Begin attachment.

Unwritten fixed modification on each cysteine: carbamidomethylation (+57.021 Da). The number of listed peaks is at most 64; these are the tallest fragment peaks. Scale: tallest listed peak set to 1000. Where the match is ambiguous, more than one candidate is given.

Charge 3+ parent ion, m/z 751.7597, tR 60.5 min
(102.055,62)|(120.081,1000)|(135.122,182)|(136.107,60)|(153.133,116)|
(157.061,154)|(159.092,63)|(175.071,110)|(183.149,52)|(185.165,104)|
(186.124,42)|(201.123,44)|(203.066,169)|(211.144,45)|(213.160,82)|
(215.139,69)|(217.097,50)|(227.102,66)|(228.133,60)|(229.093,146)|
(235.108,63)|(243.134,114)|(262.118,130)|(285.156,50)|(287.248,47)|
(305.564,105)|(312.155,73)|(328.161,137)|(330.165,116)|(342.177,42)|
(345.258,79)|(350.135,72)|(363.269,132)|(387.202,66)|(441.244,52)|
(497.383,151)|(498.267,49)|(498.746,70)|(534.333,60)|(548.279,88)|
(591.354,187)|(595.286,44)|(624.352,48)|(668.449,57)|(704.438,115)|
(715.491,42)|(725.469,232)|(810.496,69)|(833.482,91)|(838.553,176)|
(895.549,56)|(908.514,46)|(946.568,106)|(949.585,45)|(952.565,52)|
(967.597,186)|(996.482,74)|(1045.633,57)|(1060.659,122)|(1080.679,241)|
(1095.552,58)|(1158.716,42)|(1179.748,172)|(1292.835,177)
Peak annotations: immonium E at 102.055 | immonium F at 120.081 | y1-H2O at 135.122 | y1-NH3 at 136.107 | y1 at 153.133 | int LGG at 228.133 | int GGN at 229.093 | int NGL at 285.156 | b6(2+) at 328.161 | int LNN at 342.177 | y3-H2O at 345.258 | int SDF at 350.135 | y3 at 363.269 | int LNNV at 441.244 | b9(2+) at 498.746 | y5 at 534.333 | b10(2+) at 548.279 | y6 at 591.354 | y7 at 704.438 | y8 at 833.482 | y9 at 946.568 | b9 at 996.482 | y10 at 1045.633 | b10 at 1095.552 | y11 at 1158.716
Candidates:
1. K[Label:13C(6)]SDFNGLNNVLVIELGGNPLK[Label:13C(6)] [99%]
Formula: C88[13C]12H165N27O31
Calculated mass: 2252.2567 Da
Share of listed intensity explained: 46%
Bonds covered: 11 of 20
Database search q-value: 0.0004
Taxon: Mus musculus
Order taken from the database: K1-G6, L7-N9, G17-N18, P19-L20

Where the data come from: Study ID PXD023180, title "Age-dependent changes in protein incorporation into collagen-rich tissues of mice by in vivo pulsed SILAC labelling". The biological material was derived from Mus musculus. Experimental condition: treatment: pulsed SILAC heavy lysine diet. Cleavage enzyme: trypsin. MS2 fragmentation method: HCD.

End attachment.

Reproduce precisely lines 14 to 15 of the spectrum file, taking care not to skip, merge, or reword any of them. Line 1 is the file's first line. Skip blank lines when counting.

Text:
(967.597,186)|(996.482,74)|(1045.633,57)|(1060.659,122)|(1080.679,241)|
(1095.552,58)|(1158.716,42)|(1179.748,172)|(1292.835,177)